03 March 2021 (updated)

5 Back-to-School Tips in the Time of COVID

School's going to look pretty different this year, whether you're doing virtual school, homeschool, or heading back with masks and social distancing. But the following tips will help you get back-to-school ready for the first day.

Back-to-School During a Global Pandemic

Going back to school is often an exciting time for both parents and kids, but this year, the spread of COVID-19 has filled many parents and kids with extra fear. If the virtual schooling last spring was any indication, school will be more challenging than usual this year.

General social norms like running around the playground or even attending school assemblies just aren't happening in most places. Screen time, which was often a negative word in educational settings, might be the only option for student-teacher interactions.

Each school district is offering different options or hybrid versions of school. So you could have one kid going to school Monday, Wednesday, Friday, and another one on Tuesday and Thursday. Even within one district, your family might have kids in private, public, and homeschool, so establishing a routine is a little bit trickier.

But whether you choose a virtual school, homeschool, or attending school, you can still help foster your child's love of learning. Whether your children are in elementary school, middle school, high school, or college, the following tips will help you and your family enjoy back-to-school time, even during all the craziness of the world.

Back-to-School 2020

In a typical year, the academic components of school take the forefront, but this year, the physical and emotional needsof your family are going to take priority. Parents and educators are going to do all that they can to make the students feel safe-- and a sense of safety is going to look different for everybody.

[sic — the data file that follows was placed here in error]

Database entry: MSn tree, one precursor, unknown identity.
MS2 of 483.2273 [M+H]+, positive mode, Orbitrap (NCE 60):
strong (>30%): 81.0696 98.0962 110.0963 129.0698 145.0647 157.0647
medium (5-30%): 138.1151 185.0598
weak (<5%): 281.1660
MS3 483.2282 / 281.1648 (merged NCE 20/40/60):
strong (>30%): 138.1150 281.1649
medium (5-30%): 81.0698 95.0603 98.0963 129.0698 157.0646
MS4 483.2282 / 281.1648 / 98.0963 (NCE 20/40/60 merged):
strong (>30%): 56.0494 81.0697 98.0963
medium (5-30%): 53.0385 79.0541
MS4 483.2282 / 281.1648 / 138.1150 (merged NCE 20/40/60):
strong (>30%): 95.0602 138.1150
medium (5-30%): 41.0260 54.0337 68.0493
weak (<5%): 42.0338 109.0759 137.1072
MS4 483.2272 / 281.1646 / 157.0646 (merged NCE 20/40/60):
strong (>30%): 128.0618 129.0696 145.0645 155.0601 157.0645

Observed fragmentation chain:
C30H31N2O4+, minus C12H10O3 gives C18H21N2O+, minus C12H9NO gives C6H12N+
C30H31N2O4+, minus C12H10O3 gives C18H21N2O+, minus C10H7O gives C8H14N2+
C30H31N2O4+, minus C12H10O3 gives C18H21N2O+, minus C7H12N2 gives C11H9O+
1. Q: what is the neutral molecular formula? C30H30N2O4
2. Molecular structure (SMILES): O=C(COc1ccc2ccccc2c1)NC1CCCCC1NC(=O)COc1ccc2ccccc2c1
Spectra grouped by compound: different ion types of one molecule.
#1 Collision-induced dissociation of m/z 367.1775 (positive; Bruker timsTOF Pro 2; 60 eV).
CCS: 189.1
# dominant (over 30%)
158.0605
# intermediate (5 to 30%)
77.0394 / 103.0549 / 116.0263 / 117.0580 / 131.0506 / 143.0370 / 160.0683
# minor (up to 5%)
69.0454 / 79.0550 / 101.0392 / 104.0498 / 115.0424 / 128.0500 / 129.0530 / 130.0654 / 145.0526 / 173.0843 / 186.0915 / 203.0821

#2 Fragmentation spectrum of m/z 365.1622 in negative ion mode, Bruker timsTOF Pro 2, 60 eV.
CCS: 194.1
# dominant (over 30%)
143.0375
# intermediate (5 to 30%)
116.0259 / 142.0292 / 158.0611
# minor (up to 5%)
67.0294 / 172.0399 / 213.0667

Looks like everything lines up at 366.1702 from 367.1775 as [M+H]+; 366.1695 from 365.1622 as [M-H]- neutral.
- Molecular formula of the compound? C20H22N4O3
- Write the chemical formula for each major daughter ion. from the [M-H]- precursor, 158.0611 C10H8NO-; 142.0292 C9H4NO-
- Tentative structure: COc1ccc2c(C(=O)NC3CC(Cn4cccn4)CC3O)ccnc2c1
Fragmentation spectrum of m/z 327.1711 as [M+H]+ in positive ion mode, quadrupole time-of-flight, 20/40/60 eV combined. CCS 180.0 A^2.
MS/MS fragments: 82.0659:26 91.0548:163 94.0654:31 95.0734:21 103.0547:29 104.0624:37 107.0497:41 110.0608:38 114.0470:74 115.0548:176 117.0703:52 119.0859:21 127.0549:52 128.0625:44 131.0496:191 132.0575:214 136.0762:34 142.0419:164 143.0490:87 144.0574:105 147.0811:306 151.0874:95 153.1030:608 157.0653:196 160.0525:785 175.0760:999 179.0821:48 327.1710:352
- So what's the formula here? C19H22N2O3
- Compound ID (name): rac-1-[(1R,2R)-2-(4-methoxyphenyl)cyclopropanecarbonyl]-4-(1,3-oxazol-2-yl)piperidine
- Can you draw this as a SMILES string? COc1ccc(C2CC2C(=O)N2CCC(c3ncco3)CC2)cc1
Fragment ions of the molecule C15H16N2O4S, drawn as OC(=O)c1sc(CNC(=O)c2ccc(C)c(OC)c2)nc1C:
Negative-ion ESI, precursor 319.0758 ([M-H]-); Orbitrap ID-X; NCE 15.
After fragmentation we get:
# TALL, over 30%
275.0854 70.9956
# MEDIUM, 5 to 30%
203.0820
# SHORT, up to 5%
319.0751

You need to make the right decision for your family, whatever that looks like. And if you realize your initial plans for the school year aren't working out, it's okay to change your course. Give yourself and your kids, an extra dose of grace in the process!

We can't control the external world, but we can help lift our kids' spirits at home to make the back-to-school transition as smooth as possible. Here are 5 tips for back-to-school 2020.

1. Set the Right Back-to-School Expectations

The transition from unstructured summer to regular school schedules can be a difficult adjustment for many students. Some children, especially the shy ones, might be afraid of the new school situation, even in a year without a global COVID pandemic!

So talk about the new school plan and situation, so your kids know what to expect. Listen to any concerns and fears. Take them seriously and try to mitigate them.

Ideally, they should have some familiarity with their new class- perhaps at a school orientation or open house. That should help to familiarize them with the new school. Try to give as much information as possible, e.g. the name of the class teacher, the number of classmates, and any friends who might be in their class.

If you're doing in-person learning: 

  • Make sure the students understand that this school year won't look like last year.
  • Practice mask-wearing whenever possible so your kids get comfortable with wearing them during the school day.
  • If you have a hybrid schedule of virtual and in-person school, make sure you go over it with your kids.

If you're in a pandemic podhomeschool co-op or micro-school:

  • Give your kids an opportunity to get to know any students or teachers who will be learning with them this year.
  • Make sure you and those in your school pod are all on the same page in terms of social distancing and masks.
  • If possible, have your kids visit any buildings or houses where they might be learning this year.

If you're doing virtual learning or homeschooling:

  • Talk with your kids so they understand the difference between "school time" and "summertime".
  • Structure the day with a school schedule.
  • Set aside a specific school place or learning center in your house.

2. Include Your Child in Back-to-School Preparations